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Sunday, August 01, 2010

LTC Pick for August: Mt.Pulag - A Pilgrimage to the Ibaloi’s Heaven

We would like to acknowledge Johzen Barleta for providing us with this Feature Blog of Mt.Pulag. All photos and the article were provided by her.

The shifting veil of mist allows only glimpses of what lays ahead – a steadily inclining course lined with green grass and thriving vegetation; vague forms of companions fading in and out of sight; and silhouettes of distant pine trees pretending to be monks robed in black, joining us in our slow march. I rub my gloved hands and exhale puffs into the cold air as my mental timepiece unwinds to about twenty hours ago, when we were rushing through paved streets on our way to Park Square to purchase a pair of thermal gloves from an outdoor shop and raincoats from a Japanese store. At that time, I didn’t really grasp what those frantic preparations meant. Now I do, we are climbing the highest peak in Luzon on the cold, wet month of July.

More details and pics of Mt.Pulag inside...

I turn my attention to my feet as I take careful, measured steps around a murky puddle that occupies almost the whole width of the path. At a distance to the left, a slight rain shower falls from an oddly tiny patch of cloud which, on a closer view, reveals itself as a broken water pipe suspended high above us to connect two mountain slopes. As we approach the first campsite, a real rain shower begins to bless the earth. It turns into a downpour without much warning and lowers the temperature even more. We reach a shed and join many others who are resting and munching on chocolates and jelly to restore energy for a few more hours of hiking. After sometime, we set off again, aiming to arrive at the second campsite before the last ray of sunlight dies out.

The next half of the trail seems much more difficult or it could just be exhaustion settling in. Still, we keep on walking the incline, climbing assaults on wobbly legs, sloshing on soft cold mud, and slipping on smooth rocks, until we finally make it to the campsite. It is a flat grassy area nestled between hills and relatively near the summit. A make-shift comfort room stands atop a nearby hill. It has a 6-inch wide square hole in the middle, four walls and an open doorway. No roof on this one, so hello google earth. Needless to say, it offers a marvelous view of the mountain range while personal business is being done.

No time is wasted as tents, pitched as quickly as possible, sprout like mushrooms in the dimming light. Soaked clothes are shed and dinner is prepared. I wish I could tell of the sounds of the night but only pattering rain, a huffing dog, and pop music from another tent lull me to a dreamless sleep.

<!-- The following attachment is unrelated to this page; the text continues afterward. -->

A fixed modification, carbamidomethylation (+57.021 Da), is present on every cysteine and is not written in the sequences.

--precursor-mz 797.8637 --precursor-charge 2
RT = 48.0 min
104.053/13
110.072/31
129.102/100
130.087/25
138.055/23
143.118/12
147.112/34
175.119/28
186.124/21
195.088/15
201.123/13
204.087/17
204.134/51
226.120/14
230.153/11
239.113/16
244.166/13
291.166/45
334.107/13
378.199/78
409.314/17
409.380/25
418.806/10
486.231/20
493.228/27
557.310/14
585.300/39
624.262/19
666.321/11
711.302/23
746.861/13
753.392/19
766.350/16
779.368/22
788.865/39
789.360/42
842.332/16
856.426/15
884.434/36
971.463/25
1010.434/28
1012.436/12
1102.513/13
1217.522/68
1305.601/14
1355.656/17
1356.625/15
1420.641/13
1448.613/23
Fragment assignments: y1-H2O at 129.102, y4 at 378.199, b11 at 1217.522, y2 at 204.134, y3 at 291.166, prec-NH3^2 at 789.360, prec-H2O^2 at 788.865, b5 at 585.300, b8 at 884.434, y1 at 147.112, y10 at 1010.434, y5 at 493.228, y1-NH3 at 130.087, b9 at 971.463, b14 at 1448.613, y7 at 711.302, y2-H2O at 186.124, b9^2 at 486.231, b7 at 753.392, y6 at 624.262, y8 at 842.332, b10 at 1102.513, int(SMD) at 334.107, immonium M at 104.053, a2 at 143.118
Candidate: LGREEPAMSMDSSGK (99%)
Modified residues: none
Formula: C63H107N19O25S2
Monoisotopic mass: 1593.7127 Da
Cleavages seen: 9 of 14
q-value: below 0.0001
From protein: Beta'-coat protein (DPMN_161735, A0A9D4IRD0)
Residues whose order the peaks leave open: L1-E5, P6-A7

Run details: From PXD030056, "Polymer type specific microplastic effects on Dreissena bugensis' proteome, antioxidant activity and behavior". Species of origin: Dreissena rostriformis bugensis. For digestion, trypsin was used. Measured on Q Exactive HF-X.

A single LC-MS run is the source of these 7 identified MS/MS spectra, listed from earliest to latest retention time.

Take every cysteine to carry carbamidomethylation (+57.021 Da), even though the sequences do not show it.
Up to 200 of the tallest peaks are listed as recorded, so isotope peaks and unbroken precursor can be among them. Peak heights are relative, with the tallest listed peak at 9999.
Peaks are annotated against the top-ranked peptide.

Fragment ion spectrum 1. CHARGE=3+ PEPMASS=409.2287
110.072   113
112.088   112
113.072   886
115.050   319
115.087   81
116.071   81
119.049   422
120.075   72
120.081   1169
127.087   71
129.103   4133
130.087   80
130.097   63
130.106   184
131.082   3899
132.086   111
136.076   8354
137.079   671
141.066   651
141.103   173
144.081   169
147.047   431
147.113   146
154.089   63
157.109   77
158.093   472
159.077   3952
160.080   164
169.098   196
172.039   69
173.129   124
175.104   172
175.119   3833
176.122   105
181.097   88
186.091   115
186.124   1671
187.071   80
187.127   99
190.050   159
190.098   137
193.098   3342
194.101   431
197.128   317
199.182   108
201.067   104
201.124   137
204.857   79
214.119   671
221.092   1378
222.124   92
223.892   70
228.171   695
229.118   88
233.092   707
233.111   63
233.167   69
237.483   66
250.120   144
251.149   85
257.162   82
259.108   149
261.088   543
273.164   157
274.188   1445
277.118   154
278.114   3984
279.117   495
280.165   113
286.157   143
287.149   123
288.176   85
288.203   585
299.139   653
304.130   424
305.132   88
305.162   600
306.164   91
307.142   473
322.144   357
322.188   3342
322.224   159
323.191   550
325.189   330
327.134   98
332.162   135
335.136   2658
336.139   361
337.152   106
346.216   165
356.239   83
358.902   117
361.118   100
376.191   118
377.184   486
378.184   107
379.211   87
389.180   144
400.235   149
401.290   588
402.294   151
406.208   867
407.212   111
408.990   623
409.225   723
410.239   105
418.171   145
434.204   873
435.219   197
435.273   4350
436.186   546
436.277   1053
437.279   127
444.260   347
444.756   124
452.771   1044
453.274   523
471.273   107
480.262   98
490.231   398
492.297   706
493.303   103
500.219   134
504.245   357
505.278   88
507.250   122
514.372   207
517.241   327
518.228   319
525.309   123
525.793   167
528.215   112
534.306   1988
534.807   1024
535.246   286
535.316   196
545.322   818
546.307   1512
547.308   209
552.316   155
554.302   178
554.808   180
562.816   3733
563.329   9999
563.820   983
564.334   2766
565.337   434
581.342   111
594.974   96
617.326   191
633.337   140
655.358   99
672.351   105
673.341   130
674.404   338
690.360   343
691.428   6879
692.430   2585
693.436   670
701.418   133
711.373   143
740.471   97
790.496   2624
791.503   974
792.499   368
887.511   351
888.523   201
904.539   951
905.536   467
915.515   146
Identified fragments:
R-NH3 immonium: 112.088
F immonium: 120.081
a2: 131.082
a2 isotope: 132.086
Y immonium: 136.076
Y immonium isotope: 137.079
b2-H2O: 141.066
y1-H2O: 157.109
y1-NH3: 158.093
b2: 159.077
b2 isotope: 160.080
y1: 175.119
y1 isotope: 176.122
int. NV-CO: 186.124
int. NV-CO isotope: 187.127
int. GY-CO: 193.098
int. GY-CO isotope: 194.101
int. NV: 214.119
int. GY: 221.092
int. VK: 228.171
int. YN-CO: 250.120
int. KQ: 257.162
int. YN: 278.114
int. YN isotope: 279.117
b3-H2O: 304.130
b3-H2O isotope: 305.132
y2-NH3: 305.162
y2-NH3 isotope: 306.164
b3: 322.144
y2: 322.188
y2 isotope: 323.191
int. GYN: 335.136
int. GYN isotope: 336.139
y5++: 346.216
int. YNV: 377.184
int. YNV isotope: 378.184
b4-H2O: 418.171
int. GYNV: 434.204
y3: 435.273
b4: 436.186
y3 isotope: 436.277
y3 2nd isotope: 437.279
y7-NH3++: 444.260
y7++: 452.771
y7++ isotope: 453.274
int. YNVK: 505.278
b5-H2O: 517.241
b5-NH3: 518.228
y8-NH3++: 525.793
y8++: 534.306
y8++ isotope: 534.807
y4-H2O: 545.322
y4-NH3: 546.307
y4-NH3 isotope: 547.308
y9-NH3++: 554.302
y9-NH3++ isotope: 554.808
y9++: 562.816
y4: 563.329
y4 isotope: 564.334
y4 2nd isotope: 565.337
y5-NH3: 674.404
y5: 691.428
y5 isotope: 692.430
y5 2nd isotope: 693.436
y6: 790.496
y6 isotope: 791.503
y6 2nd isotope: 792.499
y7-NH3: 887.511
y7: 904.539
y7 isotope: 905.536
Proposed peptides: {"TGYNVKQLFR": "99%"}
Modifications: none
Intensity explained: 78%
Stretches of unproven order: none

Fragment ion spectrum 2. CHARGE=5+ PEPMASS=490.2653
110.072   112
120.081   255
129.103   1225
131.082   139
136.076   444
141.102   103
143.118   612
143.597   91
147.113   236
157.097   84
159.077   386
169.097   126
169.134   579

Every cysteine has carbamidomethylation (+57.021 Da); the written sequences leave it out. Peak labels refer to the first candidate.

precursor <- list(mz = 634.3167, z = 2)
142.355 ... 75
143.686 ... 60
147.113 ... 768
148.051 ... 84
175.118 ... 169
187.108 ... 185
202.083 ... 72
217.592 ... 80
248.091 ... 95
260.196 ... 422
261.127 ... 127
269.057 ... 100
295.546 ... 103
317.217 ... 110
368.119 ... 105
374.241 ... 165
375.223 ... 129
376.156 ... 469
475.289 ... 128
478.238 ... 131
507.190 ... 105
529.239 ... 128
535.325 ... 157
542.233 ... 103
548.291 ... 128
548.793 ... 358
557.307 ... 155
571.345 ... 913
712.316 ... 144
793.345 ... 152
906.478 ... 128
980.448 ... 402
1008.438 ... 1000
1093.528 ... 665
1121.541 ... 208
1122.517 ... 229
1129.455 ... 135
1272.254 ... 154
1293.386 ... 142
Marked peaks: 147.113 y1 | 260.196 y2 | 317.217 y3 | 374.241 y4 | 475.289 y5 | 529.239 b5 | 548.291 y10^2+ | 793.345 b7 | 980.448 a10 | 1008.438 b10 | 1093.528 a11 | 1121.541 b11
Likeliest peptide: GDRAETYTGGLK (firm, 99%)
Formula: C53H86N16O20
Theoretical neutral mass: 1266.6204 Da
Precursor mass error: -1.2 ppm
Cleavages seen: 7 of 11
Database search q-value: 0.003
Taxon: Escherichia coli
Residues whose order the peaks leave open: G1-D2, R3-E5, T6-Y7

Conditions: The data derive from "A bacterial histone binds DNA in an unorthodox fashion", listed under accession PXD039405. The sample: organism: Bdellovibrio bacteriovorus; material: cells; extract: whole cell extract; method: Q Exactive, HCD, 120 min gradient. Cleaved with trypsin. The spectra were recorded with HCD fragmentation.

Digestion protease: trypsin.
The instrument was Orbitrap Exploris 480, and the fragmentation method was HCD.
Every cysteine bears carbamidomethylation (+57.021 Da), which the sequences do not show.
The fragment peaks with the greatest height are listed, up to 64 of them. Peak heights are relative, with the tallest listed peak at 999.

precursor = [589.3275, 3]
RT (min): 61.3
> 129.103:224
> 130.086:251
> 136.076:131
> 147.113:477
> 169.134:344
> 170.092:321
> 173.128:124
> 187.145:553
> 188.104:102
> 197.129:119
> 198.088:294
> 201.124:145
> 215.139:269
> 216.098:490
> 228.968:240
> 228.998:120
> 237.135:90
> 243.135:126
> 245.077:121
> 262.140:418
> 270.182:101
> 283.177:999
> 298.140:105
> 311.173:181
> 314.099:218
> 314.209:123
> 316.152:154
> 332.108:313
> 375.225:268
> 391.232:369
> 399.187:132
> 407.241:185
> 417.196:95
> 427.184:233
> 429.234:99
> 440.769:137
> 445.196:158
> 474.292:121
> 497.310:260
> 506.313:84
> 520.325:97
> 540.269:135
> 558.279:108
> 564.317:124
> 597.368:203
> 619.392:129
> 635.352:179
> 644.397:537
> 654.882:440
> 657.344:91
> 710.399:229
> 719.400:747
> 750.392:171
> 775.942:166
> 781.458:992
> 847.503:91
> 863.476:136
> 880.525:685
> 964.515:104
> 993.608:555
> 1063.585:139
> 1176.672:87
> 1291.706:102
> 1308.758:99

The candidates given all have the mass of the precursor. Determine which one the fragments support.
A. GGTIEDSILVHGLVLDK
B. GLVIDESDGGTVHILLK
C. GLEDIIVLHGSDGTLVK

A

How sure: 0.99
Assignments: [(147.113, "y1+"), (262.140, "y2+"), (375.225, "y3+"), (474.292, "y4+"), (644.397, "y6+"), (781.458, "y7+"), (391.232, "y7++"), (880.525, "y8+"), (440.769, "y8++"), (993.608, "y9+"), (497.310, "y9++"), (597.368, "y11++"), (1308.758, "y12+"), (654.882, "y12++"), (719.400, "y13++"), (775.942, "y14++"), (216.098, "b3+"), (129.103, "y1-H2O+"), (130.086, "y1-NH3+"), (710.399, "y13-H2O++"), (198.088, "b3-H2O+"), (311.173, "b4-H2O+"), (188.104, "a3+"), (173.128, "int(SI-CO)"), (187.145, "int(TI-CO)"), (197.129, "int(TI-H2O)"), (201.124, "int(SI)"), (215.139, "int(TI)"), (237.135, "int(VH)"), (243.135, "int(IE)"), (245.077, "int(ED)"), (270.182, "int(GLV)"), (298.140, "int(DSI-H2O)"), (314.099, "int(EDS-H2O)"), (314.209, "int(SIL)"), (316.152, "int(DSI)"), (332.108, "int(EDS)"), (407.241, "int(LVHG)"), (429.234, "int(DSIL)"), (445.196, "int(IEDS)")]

Freezing toes and the icy morning air get the best of sleepyheads. It gives me enough reason to miss the sea of clouds phenomenon, which is the highlight of the climb. I doze off without any intention to go out until the sun is high enough to offer its glorious warmth. At 5am, I pull myself out of the tent, teddy bear blanket in tow. The trek to the summit is easier and much more enjoyable than expected. Stone steps leading from the campsite to the trail seem carefully placed and very inviting. The delicate beauty of the mountain is uncovered in every step I take. The dwarf bamboo by my feet and ripples of grassy green and golden brown hills dotted by white wild flowers feast my eyes on our way. Bursts of sunlight generously offer the much coveted warmth while the cool air gives chills when passing under the side shadows of hills.

I catch my breath upon reaching the summit, gradually taking in the 360 degree view of the hills below and what remains of the sea of clouds. The clouds are like floating cotton balls, detaching from the sea white fluff and journeying heaven bound. I bask under the sunshine and take some random shots. Amidst the fun and excitement of reaching the peak, I don’t feel a sense of pride in “conquering” a mountain. It’s actually a peculiar feeling, amazing and somewhat humbling- to know that I am stepping on someone’s sacred ground, the heaven of the Ibalois; to be so vulnerable to nature and detached from my comfort zone, and yet find peace and acceptance. On a little less than three thousand meters above the sea, I rest my mud-soaked feet on this heaven and shiver as the playful gods of Mt. Pulag blow cold kisses on my face.


Zaide Uy said...

nice article johzen! galing mo magsulat :) i hope to reach pulag's summit this year too to see for myself the sea of clouds..

Anonymous said...

Sweet website, I hadn't noticed earlier during my searches!
Continue the great work!

Pam said...

Thanks anonymous! =D

Anonymous said...

Hi, very interesting post, greetings from Greece!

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